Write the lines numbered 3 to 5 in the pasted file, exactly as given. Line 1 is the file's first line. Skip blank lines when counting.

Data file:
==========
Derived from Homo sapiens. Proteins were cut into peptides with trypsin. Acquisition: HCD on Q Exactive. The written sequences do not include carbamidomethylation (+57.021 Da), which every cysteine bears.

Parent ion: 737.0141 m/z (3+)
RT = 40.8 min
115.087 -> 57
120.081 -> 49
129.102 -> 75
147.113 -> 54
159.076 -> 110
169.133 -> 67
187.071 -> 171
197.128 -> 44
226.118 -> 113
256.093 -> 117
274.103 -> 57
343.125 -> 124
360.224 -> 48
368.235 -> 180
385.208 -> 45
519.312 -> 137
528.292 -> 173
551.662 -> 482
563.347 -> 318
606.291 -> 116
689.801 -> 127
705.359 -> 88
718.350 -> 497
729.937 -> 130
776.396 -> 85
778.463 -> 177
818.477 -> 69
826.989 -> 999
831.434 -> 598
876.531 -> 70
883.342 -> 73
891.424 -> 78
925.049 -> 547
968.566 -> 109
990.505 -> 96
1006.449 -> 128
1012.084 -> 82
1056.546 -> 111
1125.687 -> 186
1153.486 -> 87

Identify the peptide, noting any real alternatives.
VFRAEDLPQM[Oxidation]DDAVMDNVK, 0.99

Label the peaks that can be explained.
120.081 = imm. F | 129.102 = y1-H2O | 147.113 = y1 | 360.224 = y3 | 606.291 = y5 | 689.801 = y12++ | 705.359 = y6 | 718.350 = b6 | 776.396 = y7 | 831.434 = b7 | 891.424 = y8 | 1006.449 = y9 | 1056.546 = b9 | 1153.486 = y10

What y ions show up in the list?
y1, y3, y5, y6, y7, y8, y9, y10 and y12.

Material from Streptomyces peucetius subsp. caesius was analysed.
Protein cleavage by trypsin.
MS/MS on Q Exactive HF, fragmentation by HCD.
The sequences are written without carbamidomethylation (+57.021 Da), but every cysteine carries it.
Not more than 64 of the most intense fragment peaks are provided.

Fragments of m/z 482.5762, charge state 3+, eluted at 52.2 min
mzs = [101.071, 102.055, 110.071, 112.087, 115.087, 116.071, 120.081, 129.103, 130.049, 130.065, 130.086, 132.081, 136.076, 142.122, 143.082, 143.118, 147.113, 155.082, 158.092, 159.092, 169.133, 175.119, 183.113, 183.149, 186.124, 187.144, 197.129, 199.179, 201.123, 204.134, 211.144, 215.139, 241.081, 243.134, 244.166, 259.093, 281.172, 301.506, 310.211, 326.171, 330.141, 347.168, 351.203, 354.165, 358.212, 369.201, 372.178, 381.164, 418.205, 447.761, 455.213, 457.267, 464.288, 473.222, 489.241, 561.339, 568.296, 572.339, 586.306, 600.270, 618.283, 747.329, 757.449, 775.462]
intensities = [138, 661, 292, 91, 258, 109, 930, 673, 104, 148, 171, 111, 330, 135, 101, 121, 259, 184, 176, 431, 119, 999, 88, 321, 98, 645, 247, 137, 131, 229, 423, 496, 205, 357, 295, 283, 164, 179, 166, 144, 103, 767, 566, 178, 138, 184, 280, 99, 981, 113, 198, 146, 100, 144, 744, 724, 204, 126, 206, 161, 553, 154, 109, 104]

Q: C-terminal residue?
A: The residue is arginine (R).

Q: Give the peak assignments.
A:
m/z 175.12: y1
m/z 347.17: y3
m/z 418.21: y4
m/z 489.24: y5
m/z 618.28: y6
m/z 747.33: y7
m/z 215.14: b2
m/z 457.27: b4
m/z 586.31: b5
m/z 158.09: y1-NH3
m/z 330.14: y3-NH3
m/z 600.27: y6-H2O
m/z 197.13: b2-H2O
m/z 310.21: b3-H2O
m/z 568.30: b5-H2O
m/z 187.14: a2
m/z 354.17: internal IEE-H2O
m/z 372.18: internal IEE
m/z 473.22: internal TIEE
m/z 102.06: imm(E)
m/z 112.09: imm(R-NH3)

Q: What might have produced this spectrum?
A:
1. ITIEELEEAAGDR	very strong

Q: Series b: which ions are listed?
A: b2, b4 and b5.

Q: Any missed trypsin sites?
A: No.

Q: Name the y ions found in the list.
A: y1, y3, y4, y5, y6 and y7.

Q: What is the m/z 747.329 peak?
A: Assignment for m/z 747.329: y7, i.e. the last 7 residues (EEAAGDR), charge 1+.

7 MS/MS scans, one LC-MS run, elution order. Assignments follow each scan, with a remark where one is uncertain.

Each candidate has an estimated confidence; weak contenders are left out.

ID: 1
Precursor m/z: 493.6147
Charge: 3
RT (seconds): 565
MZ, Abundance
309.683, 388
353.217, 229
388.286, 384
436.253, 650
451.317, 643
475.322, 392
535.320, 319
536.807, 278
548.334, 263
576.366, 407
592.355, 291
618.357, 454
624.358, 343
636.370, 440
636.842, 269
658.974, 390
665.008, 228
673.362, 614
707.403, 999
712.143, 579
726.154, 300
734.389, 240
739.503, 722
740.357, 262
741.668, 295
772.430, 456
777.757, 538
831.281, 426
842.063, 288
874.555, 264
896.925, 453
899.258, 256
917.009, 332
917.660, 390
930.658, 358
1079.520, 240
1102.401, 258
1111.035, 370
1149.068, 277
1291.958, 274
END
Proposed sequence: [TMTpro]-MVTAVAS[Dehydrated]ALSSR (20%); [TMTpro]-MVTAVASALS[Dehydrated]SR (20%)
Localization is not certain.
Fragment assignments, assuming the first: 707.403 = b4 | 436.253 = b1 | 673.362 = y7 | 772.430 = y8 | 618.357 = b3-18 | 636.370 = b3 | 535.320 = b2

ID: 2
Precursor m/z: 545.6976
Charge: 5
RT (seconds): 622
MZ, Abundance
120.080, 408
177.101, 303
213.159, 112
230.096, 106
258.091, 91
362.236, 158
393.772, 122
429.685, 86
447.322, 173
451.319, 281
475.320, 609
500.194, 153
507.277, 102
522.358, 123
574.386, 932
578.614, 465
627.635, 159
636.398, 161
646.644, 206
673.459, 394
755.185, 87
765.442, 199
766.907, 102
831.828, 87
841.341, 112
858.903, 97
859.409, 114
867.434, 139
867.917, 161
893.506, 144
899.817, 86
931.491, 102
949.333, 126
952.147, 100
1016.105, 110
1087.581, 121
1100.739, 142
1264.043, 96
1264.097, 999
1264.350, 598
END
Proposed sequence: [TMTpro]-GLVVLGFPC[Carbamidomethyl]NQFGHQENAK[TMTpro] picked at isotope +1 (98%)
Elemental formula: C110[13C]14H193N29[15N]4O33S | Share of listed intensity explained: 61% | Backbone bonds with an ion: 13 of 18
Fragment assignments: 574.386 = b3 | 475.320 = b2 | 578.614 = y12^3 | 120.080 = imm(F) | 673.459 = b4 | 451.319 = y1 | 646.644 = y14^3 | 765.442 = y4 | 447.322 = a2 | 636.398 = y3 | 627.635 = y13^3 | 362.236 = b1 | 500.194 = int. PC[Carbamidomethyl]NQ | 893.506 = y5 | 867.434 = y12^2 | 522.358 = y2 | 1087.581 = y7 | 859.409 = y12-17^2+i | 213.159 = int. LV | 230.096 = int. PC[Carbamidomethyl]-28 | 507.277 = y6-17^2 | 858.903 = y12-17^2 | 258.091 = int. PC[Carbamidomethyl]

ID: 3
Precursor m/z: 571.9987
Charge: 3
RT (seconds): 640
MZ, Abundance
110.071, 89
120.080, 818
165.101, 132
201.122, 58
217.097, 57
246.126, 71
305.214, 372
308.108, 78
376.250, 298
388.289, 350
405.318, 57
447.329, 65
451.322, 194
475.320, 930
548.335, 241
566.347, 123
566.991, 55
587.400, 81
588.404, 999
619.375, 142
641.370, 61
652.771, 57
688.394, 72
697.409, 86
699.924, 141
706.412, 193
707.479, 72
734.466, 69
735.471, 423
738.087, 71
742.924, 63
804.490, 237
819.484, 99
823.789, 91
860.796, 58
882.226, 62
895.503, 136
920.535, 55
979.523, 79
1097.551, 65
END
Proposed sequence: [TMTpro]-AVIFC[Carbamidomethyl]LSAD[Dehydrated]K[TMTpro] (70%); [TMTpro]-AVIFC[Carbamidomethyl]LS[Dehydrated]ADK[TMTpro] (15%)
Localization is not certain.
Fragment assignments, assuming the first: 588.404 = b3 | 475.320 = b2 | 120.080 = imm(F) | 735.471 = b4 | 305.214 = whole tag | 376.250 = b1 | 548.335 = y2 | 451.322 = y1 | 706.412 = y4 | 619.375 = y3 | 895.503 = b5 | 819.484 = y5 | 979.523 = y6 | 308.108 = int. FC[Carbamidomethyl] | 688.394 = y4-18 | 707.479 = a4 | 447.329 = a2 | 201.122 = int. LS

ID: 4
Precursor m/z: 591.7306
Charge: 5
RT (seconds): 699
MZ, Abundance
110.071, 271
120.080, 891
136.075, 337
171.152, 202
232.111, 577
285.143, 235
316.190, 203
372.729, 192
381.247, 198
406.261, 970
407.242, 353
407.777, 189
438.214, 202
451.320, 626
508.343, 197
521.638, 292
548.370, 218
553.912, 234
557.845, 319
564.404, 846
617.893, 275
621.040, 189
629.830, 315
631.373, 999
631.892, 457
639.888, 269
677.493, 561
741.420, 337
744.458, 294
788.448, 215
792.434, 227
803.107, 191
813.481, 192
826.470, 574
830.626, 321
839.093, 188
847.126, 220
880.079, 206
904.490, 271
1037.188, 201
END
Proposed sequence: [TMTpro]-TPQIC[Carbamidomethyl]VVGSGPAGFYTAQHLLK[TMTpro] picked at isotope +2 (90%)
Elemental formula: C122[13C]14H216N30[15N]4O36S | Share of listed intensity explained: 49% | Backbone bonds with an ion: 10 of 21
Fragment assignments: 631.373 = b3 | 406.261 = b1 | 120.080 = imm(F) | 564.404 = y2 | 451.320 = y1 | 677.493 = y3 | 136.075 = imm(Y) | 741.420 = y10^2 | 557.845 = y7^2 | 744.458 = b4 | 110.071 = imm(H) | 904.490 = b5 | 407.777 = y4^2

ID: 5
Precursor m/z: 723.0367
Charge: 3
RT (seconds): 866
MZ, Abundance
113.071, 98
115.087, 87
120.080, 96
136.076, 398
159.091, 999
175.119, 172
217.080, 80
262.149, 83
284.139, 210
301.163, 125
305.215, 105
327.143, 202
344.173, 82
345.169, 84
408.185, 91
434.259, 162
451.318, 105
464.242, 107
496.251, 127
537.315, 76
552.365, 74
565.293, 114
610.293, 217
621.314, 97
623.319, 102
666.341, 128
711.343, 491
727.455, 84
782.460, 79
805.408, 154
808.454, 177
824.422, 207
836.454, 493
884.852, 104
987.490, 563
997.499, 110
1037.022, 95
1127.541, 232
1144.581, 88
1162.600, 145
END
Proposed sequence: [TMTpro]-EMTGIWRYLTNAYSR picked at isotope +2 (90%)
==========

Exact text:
RT = 40.8 min
115.087 -> 57
120.081 -> 49